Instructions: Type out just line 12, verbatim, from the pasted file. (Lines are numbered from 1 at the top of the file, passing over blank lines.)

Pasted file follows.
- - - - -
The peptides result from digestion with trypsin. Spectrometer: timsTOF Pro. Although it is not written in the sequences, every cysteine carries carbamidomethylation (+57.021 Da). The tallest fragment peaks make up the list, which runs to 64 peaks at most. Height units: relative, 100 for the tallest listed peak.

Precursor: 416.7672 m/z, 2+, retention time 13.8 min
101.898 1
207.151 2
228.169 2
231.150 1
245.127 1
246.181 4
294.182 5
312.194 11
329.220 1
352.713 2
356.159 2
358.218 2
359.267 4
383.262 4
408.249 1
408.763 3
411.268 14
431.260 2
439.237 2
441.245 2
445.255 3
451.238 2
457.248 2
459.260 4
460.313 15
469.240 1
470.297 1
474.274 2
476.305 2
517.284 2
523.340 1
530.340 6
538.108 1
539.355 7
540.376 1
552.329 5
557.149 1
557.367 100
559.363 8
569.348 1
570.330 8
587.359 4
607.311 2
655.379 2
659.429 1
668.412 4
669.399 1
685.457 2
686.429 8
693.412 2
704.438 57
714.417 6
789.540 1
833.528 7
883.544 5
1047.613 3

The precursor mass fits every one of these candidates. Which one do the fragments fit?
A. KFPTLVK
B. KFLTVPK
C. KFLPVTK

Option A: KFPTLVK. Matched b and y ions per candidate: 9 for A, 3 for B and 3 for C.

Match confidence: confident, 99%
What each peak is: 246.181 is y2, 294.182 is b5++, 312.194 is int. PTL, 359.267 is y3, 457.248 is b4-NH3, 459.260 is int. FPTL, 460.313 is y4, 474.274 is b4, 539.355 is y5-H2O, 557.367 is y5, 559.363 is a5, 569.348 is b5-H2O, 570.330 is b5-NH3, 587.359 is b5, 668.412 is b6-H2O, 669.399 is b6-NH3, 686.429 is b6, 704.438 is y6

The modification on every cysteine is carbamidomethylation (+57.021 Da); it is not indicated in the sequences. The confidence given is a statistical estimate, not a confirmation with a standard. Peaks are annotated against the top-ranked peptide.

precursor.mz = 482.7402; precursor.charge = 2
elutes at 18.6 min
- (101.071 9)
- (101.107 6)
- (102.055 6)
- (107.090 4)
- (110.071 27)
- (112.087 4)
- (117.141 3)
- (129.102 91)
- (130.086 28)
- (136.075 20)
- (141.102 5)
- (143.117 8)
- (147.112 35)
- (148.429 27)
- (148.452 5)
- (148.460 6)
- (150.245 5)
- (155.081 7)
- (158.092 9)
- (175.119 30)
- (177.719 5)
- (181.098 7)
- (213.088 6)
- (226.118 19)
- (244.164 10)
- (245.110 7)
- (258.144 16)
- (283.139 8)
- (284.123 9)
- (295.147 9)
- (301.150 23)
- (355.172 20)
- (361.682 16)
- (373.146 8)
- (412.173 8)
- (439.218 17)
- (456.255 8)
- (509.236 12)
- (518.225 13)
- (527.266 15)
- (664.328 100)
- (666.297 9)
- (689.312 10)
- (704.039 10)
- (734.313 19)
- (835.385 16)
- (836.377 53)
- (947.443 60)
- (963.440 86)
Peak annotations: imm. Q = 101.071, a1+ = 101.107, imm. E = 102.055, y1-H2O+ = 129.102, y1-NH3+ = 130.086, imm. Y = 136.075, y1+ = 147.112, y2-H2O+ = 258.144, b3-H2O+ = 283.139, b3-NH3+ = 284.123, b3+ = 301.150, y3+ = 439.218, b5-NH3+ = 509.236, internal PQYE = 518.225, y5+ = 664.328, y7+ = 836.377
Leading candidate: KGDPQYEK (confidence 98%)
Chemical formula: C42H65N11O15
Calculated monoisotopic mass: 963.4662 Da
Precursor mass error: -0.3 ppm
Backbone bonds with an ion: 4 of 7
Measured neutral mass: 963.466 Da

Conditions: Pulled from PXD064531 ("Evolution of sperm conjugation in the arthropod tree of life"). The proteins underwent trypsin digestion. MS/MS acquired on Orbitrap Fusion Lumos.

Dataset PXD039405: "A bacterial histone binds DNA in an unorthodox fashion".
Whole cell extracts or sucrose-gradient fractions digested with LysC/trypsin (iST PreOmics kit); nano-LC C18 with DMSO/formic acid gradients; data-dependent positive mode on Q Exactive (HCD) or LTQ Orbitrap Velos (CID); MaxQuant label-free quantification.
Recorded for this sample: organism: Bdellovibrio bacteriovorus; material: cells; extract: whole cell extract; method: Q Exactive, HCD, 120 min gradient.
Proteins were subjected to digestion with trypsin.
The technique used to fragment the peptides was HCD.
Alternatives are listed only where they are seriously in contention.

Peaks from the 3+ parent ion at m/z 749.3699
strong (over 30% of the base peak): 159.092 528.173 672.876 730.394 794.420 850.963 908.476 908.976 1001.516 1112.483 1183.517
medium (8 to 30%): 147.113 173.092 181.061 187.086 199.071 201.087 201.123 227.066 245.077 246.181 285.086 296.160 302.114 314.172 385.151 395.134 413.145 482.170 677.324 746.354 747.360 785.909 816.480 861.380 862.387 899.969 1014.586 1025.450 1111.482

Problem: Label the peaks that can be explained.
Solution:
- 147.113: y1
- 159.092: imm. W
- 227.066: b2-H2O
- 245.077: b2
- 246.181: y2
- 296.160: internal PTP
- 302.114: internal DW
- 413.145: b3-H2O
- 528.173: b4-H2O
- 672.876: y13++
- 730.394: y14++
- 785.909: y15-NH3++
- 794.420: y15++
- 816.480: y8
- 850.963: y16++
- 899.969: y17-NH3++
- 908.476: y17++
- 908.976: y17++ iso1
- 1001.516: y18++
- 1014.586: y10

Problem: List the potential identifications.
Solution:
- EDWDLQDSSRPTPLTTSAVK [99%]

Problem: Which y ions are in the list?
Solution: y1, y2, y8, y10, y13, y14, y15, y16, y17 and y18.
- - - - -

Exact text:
352.713 2